Such rings were worn by Qing dynasty "bannermen" as a sign of their status as a conquest elite.
58.8 cm / 23.1 inch
42.3 cm / 16.7 inch
forte 8 mm
middle 5 mm
near tip 4.5 mm
forte 29 mm
middle 31 mm
near tip 26 mm
Iron, steel, wood.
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The Manchu rulers of the Qing dynasty (1644 - 1912) originated in northeast China where their ancestors lived mainly off hunting, gathering and limited agriculture. The Manchus saw the hunt as practice for warfare and their military was organized much like they would be for large scale ring hunts.
This lifestyle also reflected in their weapons; their armies were equipped with a rather short range heavy hitting bow that was mainly designed for the large game hunt. Their elite units would use other large game hunting tools like tiger spears, and their vanguard units were issued large hunting knives, or shùndāo (順刀), called seleme in Manchu. These were probably used as outdoor knives for hunting, to clear areas for tents, etc. but would serve just as well in close combat.
The Huangchao Liqi Tushi (皇朝禮器圖式), or "Illustrated Regulations on the Ceremonial Paraphernalia of the Dynasty", a 1766 text of imperial commissioned regulations lists two shùndāo in use by the elite Eight Banners Vanguard, one for the left wing and one for the right wing.1 Here are the regulations for the left wing:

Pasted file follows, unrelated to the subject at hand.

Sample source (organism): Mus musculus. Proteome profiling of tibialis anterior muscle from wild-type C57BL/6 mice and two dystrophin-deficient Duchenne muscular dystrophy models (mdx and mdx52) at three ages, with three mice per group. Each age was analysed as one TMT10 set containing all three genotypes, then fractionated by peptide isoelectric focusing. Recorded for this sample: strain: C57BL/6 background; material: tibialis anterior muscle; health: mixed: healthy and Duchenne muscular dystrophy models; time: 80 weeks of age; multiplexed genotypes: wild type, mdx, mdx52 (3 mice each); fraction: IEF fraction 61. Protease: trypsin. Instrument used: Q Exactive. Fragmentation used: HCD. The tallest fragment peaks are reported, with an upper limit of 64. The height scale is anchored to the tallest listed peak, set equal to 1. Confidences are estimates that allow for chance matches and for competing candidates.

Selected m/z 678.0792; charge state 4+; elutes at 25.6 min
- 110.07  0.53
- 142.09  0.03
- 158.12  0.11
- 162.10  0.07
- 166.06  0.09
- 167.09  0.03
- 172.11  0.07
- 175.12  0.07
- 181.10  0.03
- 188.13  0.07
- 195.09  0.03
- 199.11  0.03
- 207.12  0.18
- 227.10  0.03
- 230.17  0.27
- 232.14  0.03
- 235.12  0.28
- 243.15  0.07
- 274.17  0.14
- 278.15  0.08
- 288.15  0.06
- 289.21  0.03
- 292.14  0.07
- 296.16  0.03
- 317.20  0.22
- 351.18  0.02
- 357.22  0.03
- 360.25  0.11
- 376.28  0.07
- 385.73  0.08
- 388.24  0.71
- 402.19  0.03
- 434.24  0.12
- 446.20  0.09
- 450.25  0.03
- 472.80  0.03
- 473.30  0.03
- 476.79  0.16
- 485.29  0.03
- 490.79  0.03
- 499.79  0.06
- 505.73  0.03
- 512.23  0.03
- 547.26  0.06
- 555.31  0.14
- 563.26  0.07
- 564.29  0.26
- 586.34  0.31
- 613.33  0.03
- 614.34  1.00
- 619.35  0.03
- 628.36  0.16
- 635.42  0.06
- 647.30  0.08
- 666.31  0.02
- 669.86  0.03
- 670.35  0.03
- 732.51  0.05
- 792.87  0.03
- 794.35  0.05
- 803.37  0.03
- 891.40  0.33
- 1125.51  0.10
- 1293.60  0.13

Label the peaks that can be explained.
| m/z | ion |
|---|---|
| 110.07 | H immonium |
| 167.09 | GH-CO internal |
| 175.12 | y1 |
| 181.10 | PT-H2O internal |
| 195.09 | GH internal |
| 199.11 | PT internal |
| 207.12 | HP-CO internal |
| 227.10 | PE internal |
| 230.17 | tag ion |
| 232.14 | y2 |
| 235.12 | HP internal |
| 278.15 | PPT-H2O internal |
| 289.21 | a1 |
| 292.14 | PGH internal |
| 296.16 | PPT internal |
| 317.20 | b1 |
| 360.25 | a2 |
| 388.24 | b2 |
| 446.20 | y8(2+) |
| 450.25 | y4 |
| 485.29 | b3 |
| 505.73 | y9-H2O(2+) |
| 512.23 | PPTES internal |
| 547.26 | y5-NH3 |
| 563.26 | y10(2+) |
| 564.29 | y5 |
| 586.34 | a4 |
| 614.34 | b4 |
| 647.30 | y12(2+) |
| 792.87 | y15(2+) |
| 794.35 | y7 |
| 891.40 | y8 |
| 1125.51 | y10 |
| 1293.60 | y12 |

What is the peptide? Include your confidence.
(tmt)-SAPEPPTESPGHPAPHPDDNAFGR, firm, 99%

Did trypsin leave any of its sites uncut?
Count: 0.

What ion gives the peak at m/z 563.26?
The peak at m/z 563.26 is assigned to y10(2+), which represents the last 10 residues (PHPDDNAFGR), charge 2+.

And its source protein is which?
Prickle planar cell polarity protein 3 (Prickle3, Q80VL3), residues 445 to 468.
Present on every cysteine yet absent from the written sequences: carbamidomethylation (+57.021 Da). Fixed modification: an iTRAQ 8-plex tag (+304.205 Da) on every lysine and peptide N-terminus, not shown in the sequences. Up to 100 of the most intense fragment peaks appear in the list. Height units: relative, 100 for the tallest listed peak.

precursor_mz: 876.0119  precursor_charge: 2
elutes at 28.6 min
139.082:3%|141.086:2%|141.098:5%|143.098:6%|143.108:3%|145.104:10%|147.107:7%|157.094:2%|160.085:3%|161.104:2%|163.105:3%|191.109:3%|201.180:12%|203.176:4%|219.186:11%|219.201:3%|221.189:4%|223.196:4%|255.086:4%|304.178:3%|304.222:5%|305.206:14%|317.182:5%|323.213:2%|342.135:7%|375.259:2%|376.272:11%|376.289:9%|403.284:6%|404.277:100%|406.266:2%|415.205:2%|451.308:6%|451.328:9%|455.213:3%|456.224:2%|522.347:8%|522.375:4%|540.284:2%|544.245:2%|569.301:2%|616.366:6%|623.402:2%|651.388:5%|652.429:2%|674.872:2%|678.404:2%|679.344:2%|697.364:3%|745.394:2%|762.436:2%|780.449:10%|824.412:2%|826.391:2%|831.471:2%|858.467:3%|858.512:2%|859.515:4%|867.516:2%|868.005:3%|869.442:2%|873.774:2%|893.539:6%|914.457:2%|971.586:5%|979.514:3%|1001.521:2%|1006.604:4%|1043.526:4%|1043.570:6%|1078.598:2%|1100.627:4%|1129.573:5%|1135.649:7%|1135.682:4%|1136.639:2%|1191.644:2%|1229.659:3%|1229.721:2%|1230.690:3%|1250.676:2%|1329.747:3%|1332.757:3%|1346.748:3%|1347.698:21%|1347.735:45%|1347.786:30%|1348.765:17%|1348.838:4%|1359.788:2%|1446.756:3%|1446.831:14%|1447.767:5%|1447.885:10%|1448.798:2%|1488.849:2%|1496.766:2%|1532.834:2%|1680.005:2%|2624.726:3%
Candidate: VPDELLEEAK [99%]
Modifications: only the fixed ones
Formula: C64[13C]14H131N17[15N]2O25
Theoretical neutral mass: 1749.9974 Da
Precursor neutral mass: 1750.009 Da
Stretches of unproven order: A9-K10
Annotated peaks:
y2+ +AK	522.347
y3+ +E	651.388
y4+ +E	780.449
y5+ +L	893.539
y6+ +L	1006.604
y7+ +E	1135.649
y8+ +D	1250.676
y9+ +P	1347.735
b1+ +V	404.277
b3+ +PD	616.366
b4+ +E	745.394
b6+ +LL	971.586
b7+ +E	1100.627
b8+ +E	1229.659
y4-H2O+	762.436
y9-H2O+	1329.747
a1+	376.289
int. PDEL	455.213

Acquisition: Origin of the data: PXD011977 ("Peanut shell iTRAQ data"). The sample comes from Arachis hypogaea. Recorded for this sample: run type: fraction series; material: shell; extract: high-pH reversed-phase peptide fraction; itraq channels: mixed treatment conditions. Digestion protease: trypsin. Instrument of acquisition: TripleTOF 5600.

Vanguard Left Wing Shundao
"According to the regulations of the dynasty:
Made of forged iron. I has a sharp tip, and a ridged cross-section shaped like a Chinese straightsword.
Overall 1 chi 2 cun long. The blade is 8 cun long and 1 cun wide. (Approx 42 cm / 16.5 inch long with 28 cm / 11 inch blade.)
The handle is 4 cun long, oiled, and made of wood, It has an iron pommel.
The scabbard is 9 cun long and covered with leather. It has iron fittings on both sides and two iron bands in the middle.
Notes to introduction
1. Pu Jiang et al., eds., Huangchao Liqi Tushi (皇朝禮器圖式), or "Illustrated Regulations on the Ceremonial Paraphernalia of the Dynasty", Palace Edition of 1766 (British Library, 15300.e.1). This version is based on a manuscript of 1759.
A Manchu hunting knife or seleme. Strictly utilitarian but well-made. It's larger than the version issued to the Eight Banners Vanguard, but otherwise of similar form and construction. The blade has two narrow grooves and the tip is double edged, like the regulations describe. The handle consists of two wooden plates riveted to the full tang, the pommel plate is integrated into the tang. In original, unrestored condition. There is some play in the handle plates.
A large practical hunting / outdoor knife, very similar to those issued to the Manchu Vanguard of the Eight Banners. Such knives are getting increasingly hard to find, especially in original, untouched condition.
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This example has a beaded outer rim and a smooth inside rim, with in-between alternating stylized lotus petals. Such lotus petal borders are also seen on the base of Buddhist statues, where the lotus symbolizes the path towards enlightenment:
A fine sword guard dating from the height of the Qing dynasty. It were fine Chinese dāo hùshǒu like this example that became the prototypes for an entire genre of Japanese tsuba with strong Chinese influence. It's nice to find a 100% Chinese example from time to time, like this one.
A Chinese sword guard from the 18th century with a Buddhist mantra in lantsa script.
It's face covered with beautifully lacquered leather, in that characteristic earlier style.
Made of a beautiful piece of black zitan hardwood, carved in a spiral, topped with a silver knob.